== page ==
On a daily basis, spammers register thousands of new domains across multiple domain registrars, and take advantage of WHOIS privacy services to ensure that security researchers and anti-spam fighters will have hard time taking them down. So what can we do about it? According to a newly released research by Knujon.com, proper screening could have prevented 67% of those abusive domain registrations. More details:
Posts by Dancho Danchev:
With politically motivated DDoS (distributed denial of service attack) attacks proliferating along with the overall increase in the supply of managed “DDoS for hire” services, it’s time to get back the basics, and find out just what makes an average DDoS bot used by cybercriminals successful. Continuing the “A peek inside…” series, in this post I’ll profile the Darkness X (Optima) DDoS bot, available for purchase at selected cybercrime-friendly online communities since 2009. More details:
Cybercriminals are currently spamvertising a fraudulent email campaign impersonating Citi, using ‘Temporary Limit Access To Your Account‘ themed emails as a social engineering attempt to trick end users into clicking on the link found in the phishing emails. More details:
What happens when a host gets infected with malware? On the majority of occasions, cybercriminals will use it as a launch platform for numerous malicious activities, such as spamming, launching DDoS attacks, harvesting for fresh emails, and account logins. But most interestingly, thanks to the support offered in multiple malware loaders, they will convert the malware-infected hosts into anonymization proxies used by cybercriminals to cover their Web activities. In this post, I’ll profile a newly launched service, offering thousands of malware-infected hosts as Socks4 and Socks5 servers for anonymizing a cybercriminal’s Web activities.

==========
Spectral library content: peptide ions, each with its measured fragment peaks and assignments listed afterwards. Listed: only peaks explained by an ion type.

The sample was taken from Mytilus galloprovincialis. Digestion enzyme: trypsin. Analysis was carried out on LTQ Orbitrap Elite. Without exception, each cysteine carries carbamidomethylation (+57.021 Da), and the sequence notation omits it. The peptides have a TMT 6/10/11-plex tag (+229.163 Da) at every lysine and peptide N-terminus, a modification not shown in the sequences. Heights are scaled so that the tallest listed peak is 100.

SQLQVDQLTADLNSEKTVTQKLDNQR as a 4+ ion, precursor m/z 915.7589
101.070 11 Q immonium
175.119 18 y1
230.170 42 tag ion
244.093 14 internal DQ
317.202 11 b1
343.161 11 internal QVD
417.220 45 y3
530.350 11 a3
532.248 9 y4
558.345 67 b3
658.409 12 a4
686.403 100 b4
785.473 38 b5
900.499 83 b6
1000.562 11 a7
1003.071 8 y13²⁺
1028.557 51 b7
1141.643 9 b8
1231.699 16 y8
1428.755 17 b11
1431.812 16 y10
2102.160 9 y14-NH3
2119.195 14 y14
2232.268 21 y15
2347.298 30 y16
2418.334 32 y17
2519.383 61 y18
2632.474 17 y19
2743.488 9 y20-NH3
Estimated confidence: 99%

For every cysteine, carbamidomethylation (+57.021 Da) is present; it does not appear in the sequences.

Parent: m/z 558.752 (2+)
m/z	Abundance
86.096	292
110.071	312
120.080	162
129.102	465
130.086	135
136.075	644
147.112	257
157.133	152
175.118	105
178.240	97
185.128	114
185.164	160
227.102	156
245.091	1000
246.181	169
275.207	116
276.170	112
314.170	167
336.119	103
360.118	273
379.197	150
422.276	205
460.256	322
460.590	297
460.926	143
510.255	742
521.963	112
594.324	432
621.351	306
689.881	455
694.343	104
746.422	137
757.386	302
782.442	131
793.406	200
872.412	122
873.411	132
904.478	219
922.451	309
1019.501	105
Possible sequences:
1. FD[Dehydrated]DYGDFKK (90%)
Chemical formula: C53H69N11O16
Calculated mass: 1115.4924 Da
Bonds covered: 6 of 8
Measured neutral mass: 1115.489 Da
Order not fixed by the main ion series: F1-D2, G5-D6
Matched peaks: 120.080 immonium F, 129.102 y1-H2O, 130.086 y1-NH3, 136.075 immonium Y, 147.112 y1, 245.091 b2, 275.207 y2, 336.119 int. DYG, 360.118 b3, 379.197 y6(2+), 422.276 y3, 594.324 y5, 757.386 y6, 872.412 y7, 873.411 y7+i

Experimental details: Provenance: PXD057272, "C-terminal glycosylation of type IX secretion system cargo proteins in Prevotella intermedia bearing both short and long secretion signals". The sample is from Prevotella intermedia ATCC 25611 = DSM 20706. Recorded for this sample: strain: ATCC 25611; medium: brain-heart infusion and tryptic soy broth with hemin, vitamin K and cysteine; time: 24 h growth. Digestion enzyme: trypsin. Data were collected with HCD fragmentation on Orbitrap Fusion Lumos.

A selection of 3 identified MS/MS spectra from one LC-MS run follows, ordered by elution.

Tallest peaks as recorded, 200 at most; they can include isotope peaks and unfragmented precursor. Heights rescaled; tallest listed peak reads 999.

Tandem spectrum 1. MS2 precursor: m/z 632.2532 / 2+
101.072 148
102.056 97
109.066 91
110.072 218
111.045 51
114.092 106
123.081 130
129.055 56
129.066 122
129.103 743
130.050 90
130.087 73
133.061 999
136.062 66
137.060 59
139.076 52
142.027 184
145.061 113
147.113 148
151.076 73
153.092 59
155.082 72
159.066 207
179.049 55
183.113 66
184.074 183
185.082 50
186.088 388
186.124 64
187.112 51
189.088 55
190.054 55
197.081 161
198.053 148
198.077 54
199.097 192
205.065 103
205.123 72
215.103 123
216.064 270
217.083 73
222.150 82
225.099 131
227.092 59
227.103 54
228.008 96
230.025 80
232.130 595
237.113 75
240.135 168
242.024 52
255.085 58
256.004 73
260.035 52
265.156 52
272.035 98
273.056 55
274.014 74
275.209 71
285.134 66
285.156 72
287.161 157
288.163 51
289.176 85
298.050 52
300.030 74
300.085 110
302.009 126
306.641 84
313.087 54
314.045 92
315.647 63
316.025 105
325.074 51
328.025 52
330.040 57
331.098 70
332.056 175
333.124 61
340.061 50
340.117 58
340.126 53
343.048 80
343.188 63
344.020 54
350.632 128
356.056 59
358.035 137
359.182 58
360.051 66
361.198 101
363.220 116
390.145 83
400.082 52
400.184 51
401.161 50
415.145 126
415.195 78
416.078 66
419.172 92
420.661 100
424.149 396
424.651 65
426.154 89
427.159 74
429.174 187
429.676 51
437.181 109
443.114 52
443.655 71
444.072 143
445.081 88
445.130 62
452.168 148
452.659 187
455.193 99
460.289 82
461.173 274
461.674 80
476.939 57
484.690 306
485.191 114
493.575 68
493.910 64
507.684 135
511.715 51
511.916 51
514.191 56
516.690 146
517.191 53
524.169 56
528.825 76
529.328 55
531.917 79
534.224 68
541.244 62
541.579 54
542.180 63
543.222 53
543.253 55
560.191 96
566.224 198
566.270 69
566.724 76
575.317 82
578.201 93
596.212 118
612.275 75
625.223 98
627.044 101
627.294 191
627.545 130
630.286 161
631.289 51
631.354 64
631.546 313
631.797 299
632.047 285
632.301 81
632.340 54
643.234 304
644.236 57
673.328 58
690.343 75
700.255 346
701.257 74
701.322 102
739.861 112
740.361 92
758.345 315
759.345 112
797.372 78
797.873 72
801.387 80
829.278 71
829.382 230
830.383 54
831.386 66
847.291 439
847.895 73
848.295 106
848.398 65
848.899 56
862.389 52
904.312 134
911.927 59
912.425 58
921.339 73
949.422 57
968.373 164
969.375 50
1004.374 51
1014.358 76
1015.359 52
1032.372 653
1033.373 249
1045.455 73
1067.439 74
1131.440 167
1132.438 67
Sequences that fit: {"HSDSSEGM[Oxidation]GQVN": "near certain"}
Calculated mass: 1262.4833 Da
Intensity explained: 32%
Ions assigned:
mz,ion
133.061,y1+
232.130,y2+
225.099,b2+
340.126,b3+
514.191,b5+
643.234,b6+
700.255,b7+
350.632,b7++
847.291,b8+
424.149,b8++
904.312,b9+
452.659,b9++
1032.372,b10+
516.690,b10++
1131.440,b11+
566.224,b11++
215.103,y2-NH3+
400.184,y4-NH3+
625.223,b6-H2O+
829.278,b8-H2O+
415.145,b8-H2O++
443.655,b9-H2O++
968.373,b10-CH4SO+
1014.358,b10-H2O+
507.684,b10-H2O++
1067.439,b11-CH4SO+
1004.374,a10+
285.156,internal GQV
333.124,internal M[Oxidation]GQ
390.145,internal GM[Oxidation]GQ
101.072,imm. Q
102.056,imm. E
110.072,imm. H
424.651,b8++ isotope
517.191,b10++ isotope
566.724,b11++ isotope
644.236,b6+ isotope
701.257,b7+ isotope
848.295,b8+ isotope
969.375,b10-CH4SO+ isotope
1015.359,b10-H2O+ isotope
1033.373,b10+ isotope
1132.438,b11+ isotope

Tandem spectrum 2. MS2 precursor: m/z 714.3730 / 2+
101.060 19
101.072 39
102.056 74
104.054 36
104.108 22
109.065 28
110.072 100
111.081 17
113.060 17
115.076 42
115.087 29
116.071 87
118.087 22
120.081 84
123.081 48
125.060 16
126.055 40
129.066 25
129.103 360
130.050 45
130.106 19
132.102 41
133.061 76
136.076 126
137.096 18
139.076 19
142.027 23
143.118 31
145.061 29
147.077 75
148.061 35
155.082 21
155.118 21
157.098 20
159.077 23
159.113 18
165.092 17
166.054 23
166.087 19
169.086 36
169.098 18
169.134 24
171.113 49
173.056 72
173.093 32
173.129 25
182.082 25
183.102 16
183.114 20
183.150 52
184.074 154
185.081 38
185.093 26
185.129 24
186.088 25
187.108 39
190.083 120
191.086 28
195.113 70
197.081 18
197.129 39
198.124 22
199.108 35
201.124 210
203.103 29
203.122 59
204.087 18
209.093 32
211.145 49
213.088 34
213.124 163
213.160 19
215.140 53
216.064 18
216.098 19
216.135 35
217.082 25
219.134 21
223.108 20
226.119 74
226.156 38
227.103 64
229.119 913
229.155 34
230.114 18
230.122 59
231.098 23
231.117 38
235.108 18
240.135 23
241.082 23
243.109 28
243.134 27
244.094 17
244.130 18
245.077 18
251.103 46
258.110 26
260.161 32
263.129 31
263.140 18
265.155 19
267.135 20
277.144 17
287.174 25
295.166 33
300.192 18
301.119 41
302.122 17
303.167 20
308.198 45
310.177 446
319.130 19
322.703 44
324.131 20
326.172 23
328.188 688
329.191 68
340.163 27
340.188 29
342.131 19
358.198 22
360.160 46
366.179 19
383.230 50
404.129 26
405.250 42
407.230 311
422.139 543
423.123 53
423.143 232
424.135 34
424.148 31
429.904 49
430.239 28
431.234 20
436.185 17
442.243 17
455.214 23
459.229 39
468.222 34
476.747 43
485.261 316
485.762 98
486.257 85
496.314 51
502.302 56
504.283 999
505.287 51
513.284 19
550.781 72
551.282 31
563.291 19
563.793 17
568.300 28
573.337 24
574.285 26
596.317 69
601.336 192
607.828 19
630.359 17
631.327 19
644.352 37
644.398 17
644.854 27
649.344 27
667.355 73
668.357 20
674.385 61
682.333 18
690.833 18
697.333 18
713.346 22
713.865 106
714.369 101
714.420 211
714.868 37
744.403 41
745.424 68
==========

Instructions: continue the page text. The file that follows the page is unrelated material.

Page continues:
According to independent sources, the author of the most popular web malware exploitation kit currently dominating the threat landscape, has recently issued yet another update to the latest version of the kit v1.2.2. More details:
Just like today’s modern economy, in the cybercrime ecosystem supply, too, meets demand on a regular basis. With malware coding for hire propositions increasing thanks to the expanding pool of talented programmers looking for ways to enter the cybercrime ecosystem, it shouldn’t be surprising that cybercriminals are constantly releasing new malware loaders, cryptors, remote access trojans, or issuing updates to web malware exploitation kits on a periodic basis, using the outsourcing market model. Continuing the “Peek inside…” series, in this post I’ll profile the Elite Malware Loader. In the wild since 2009, the malware loader is still under active development […]
The vibrant cybercrime underground ecosystem offers countless ways to monetize the malware-infected hosts at the disposal of the malicious attacker. From converting them to anonymization proxies assisting cybercriminals in covering their Web activities, to launching DDoS attacks, and using them to disseminate spam and more malicious threats, cybercriminals have a vast arsenal of monetization tactics in their arsenal. In this post we’ll profile a recently advertised service offering thousands of Facebook “Likes”, Twitter followers, and YouTube views, all for the modest price of a couple of hundred rubles, entirely relying on malware-infected hosts for supporting their infrastructure.
Cybercriminals are currently spamvertising ‘Termination of your CPA license‘ emails, enticing users into clicking on a malicious link supposedly redirecting to the complaint.pdf file. More details:
The ever-adapting cybercrime ecosystem is constantly producing new underground releases in the form of malware loaders, remote access trojans (RATs), malware cryptors, Web, IRC and P2P based command and control interfaces, all with the clear objective to undermine current security solutions. Continuing the “A peek inside…” series, in this post I will profile a malware loader recently advertised within the cybercrime ecosystem , namely, the Ann Malware Loader.
Security researchers from StopMalvertising.com have intercepted a malvertising campaign using Yahoo’s ad network, that ultimately leads to a malicious payload in the form of fake security software known as scareware. More details: